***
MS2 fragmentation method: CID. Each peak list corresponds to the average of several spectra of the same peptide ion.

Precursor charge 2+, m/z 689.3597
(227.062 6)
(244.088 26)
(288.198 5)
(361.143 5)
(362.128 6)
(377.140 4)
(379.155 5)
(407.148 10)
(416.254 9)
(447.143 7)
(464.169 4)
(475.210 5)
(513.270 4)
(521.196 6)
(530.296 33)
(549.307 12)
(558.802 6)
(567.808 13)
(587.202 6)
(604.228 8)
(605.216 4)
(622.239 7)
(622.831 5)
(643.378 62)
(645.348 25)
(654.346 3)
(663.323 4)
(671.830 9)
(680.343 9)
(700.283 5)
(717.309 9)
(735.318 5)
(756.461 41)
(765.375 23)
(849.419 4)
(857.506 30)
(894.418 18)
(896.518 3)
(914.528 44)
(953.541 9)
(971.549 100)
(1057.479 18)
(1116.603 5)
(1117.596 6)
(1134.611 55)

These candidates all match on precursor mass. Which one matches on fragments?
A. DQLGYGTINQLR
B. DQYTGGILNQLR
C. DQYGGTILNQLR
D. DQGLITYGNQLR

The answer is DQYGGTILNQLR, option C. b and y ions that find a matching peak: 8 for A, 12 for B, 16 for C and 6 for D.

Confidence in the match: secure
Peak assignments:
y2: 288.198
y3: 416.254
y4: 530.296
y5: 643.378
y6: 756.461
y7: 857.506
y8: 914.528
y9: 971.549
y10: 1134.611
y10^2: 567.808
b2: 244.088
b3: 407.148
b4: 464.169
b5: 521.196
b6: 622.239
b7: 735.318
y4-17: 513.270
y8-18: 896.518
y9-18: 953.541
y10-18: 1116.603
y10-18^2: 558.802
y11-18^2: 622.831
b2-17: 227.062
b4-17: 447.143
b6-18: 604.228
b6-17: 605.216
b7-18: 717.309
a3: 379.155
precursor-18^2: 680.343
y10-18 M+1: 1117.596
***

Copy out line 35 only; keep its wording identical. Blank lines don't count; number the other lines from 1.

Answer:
(756.461 41)